Yorkshire Dales authorities could restrict motor traffic on several green lanes in its area, to protect them from damage caused by 4×4s and bikers.
The national park is starting consultation this week on plans to impose curbs on the use of recreational vehicles on eight of its unsurfaced tracks. The eight have been whittled down from more than 100 potential routes across the area.
Motorcyclists on Cam High Road
The Natural Environment and Rural Communities Act allows local authorities to introduce traffic regulation orders (TROs) to limit the use of such routes by cars, all-terrain vehicles and motorbikes.
Seven temporary traffic regulation orders are already in place in the Yorkshire Dales, with one further permanent one. The park authority will start consultation on Friday with other interested parties.
Jon Avison, the Yorkshire Dales National Park Authority’s (YDNPA) head of park management, said: “The orders are being proposed for the purposes of preserving and conserving the benefits and the natural beauty of the areas through which these routes pass.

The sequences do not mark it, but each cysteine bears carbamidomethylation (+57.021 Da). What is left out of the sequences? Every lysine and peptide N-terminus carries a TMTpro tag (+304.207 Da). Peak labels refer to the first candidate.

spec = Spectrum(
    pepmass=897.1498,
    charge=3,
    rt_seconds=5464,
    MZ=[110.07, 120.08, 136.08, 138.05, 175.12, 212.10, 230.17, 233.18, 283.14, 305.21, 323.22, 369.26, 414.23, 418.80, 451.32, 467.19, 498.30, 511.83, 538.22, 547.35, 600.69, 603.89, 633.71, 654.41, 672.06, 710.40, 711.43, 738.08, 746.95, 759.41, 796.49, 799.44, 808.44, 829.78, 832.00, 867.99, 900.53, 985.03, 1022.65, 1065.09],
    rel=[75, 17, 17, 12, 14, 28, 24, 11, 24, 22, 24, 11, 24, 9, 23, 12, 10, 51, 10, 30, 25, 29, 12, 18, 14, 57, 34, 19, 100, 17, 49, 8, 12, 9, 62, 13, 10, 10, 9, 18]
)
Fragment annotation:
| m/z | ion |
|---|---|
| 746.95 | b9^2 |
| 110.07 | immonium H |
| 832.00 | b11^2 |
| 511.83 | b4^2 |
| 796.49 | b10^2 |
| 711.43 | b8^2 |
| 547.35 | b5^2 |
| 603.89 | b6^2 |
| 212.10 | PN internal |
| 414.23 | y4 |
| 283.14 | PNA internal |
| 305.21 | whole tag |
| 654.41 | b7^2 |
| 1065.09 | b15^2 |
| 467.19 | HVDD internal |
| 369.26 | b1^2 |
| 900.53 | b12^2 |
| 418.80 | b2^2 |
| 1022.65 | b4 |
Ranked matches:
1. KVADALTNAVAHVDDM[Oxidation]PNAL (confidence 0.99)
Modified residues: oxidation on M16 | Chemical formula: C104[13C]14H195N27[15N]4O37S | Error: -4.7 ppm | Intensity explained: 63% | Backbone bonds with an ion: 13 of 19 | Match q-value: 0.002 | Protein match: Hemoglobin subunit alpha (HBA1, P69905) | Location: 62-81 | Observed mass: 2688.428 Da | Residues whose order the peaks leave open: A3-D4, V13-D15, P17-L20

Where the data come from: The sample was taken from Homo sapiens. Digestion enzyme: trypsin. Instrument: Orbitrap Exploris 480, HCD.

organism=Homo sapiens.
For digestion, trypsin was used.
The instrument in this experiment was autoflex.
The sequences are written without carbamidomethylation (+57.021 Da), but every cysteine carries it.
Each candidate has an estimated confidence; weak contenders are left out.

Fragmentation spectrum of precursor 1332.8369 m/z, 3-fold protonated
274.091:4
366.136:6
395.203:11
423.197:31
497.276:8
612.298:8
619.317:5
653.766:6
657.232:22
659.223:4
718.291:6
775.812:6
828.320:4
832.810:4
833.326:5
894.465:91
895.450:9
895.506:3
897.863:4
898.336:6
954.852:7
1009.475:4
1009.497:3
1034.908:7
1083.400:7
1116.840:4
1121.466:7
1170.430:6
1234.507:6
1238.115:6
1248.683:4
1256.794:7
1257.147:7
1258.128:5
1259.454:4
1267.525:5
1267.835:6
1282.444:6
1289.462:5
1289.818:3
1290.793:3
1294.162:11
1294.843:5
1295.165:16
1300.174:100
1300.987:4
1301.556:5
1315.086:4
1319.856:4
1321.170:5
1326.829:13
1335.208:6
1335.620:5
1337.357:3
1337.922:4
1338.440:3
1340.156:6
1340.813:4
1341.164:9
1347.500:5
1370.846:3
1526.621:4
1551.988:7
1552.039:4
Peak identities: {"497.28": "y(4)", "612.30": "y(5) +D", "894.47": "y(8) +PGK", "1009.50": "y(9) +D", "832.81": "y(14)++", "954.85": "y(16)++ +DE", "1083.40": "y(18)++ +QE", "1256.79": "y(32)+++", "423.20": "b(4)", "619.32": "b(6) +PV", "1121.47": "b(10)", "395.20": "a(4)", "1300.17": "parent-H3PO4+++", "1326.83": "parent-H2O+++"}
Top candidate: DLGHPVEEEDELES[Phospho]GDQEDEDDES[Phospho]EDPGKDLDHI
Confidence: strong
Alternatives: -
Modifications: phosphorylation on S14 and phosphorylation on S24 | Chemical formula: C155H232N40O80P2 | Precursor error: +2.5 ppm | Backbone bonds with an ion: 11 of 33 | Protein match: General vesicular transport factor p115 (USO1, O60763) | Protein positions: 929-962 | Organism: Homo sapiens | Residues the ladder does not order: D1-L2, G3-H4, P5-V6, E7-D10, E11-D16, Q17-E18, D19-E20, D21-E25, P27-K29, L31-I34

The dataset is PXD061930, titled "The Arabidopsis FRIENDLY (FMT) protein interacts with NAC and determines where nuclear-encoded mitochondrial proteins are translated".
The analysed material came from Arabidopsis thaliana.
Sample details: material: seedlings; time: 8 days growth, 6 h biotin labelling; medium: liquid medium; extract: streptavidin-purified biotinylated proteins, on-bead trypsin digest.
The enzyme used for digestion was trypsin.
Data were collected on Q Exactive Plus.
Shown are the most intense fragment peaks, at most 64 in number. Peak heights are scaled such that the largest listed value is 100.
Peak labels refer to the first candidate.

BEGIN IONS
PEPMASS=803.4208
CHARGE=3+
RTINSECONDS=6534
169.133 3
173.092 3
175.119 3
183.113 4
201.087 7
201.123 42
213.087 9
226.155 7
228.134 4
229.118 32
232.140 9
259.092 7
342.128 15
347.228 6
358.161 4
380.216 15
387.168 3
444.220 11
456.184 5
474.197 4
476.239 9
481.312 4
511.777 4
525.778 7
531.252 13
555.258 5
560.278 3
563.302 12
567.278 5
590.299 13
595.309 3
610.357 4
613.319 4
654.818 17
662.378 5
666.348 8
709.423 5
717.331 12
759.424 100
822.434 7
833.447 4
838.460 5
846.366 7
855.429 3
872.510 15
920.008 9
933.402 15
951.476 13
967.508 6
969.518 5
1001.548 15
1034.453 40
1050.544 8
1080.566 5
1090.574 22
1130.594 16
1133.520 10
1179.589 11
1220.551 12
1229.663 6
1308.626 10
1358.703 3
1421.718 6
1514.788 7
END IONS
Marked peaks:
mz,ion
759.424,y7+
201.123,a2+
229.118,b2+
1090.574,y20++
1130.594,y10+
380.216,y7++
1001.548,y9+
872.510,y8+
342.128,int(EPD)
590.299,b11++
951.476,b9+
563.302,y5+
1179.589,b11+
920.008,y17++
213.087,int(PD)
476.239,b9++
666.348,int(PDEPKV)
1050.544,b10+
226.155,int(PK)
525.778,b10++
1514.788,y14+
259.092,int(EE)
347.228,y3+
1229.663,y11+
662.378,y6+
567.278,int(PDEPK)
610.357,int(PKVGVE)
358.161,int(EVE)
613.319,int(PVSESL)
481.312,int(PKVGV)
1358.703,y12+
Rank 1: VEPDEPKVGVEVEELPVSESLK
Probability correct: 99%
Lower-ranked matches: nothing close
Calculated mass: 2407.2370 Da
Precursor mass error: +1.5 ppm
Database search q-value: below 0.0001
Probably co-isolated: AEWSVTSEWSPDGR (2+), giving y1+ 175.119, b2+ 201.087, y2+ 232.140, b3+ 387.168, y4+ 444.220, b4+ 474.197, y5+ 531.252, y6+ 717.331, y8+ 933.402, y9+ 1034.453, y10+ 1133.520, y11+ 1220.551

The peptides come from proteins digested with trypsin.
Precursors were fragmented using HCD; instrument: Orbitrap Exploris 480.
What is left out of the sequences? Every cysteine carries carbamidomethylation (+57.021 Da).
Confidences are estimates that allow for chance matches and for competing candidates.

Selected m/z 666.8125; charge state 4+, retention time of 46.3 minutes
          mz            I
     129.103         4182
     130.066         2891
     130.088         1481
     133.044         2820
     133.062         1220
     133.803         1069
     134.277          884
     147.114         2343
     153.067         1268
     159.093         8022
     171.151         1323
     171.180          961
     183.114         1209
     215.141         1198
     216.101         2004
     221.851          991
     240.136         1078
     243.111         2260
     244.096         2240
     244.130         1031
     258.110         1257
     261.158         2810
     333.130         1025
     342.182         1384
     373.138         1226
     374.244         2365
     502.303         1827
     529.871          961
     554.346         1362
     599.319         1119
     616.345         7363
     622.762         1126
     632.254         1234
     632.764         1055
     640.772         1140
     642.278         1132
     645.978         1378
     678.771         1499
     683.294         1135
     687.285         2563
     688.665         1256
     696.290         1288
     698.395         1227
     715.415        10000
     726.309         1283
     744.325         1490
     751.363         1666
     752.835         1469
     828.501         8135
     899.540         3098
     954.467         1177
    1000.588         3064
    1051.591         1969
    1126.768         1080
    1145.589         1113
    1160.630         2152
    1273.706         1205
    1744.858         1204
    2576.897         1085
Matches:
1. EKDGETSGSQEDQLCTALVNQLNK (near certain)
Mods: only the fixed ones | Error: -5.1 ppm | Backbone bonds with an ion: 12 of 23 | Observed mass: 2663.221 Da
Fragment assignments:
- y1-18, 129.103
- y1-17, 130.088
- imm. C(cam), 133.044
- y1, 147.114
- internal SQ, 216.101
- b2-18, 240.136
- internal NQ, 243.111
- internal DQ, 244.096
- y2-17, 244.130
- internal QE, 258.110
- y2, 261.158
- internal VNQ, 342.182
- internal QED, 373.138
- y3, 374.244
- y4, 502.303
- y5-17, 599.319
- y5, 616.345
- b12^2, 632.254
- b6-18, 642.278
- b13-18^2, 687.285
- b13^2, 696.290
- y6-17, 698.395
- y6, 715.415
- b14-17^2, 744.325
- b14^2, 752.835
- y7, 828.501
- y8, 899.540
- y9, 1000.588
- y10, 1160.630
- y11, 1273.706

“A first round of consultation with land owners, parish councils and some other organisations has already taken place and the decision of the YDNPA’s access committee last month (January) was that the second round – which will enable other groups and individuals to comment – should begin.
“The comments received will be considered by the Committee and a decision on whether or not to make the TROs will then be made.”
The routes which would be affected by the proposed orders are:
- Gorbeck Road and Stockdale Lane between Settle and Malhamdale
- Foxup road between Horton-in-Ribblesdale and Foxup
- Cam High Road between Far Gearstones and Cam Houses and a connecting route to Old Ings
- Street Gate near Malham Tarn to Arncliffe Cote
- Harber Scar Lane between Horton-in-Ribblesdale and High Green Field
- The High Way between Cotterdale and Hell Gill Bridge.
Initially, 28 routes were identified as potentially highly sensitive to recreational motor vehicle use. Fifteen were looked at in detail and it was proposed that eight of them could be made the subject of TROs.